Then one sin covers another.  It is all too easy for the cover up to become an avalanche of deception and destruction.  It is easy cover up sin by pretending that it is perfectly natural and completely harmless.  So we rationalize the “white” lie, a growing addiction, adultery, homosexuality, even the murder of an unborn baby.  We make excuses to rationalize and whitewash the ugly reality of what we’ve done.  But this is only a smoke screen that quickly blows away and exposes who and what we really are.

We also deceive ourselves by thinking we’re not such bad sinners after all.  We aren’t as bad as David, the adulterer and murderer.  We’re not as bad as those evil people in the headlines.  Luther writes: “This evil, false, and deceitful guile seduces, above all, the outstanding, conspicuous, and spiritual people, who, because of their pious life and many good deeds, stand up boldly and do not recognize their inner, spiritual attitude. … Thus a man is pious out of fear of hell or hope of heaven, not because of God.  But this is difficult to recognize and still more difficult to overcome.  Indeed, it is impossible except through the grace of the Holy Spirit” (AE 14:148–49).

The result of covering our sin is an evil conscience.  God’s hand is heavy on us.  We see a stern Judge instead of loving Father.  An evil conscience results in physical, emotional, and spiritual struggle.  David described that time in his life in this way: “For when I kept silent, my bones wasted away through my groaning all day long. For day and night your hand was heavy upon me; my strength was dried up as by the heat of summer” (vv 3–4).  So often, we cover up our sin because we somehow think this will make us happy or feel good or bring us fulfillment.  This is a delusion that only makes things worse.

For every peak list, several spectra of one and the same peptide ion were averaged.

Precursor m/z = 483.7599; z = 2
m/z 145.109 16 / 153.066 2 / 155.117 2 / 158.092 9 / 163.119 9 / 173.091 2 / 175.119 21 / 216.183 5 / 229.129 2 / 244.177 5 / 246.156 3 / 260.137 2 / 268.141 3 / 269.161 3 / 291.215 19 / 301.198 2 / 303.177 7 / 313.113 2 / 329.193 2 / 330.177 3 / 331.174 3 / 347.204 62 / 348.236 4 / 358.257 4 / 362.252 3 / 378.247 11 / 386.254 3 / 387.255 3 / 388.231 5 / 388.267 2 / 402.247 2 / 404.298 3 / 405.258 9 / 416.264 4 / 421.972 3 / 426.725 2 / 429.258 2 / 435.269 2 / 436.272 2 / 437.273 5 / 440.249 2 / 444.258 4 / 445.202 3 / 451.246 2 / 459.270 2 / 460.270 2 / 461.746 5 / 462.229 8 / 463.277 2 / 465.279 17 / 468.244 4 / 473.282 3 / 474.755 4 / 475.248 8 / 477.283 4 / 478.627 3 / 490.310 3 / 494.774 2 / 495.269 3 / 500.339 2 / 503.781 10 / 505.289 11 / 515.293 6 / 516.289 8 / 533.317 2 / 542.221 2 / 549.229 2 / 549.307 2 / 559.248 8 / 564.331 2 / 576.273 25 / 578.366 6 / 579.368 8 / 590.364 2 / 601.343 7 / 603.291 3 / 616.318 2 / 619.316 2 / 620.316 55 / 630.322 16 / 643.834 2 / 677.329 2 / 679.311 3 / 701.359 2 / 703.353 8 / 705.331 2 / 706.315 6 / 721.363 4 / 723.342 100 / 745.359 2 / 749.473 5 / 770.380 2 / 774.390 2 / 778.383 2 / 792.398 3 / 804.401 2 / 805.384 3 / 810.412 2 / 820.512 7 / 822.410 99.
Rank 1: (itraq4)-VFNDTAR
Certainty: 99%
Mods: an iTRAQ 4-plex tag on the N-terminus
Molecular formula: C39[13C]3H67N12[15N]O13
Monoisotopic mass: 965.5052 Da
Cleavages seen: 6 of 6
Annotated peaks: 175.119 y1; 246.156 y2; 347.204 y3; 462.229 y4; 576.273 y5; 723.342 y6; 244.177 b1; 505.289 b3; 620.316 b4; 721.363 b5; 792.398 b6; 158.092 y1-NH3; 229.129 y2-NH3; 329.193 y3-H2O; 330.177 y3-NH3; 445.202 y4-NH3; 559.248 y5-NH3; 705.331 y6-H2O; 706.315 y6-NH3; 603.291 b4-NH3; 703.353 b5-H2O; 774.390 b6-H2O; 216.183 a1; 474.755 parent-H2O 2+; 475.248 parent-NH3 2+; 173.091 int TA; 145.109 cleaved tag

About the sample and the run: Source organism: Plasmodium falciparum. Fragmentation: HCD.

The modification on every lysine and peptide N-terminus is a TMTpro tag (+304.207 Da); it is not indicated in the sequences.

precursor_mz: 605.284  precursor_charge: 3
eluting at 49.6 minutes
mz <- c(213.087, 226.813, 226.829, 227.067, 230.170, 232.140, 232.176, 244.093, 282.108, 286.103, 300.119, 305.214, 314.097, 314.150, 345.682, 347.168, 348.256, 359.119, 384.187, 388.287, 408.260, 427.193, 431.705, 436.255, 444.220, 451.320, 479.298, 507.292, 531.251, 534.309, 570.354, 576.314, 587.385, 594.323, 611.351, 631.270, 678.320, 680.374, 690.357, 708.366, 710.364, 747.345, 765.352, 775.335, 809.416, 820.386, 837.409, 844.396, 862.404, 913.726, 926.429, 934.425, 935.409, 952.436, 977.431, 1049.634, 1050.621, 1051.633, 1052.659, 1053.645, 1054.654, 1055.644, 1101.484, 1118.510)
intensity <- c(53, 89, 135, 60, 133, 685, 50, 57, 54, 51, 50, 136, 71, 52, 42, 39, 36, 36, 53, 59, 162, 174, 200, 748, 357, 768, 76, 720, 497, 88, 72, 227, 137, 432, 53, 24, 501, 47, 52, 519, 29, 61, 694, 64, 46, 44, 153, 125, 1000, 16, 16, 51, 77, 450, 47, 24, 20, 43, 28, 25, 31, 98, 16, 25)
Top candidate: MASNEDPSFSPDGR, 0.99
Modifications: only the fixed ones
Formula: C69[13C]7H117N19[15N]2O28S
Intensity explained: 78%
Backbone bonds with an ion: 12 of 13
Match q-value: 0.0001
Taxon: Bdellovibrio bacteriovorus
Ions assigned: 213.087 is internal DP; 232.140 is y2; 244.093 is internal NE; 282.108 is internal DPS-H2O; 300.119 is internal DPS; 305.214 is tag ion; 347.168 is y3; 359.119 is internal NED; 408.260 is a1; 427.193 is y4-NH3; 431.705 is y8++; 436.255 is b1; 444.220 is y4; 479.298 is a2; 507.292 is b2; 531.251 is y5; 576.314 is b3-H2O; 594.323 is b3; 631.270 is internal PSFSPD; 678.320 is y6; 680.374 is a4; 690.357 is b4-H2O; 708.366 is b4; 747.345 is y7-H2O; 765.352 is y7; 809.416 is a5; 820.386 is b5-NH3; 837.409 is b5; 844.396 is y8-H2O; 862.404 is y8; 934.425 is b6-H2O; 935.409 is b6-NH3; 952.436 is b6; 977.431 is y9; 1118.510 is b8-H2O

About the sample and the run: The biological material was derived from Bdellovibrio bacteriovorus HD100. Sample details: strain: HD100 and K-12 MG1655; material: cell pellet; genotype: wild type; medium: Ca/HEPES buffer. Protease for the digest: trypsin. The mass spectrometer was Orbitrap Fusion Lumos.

Ultimately, an evil conscience results in death—spiritual, physical, and finally eternal death. We are born spiritually dead in trespasses and sin (Eph 2:1). Because of sin, we will die physically, “for the wages of sin is death” (Rom 6:23), and unless our sin is forgiven, we will die eternally, separated from God forever in hell (Mt 10:28). Thus, David correctly observes, “Many are the sorrows of the wicked” (v 10).  David knew those sorrows firsthand when he did not repent.

Yet God is faithful.  He does not forsake us.  The Holy Spirit uses the Law to bring us to repentance.  God sent the prophet Nathan to confront David with his sin.  The Holy Spirit convicted David and he confessed: “I acknowledge my sin to you, and I did not cover my iniquity; I said, ‘I will confess my transgressions to the LORD,’ and you forgave the iniquity of my sin” (v 5). King David became a true penitent.  Luther described David’s thoughts this way: “Now I see that there is nothing better than to confess before Thee that there is only sin in me and nothing good, so that only Thy grace may be praised and desired, and all pride and trust in merit and good works may cease” (AE 14:150).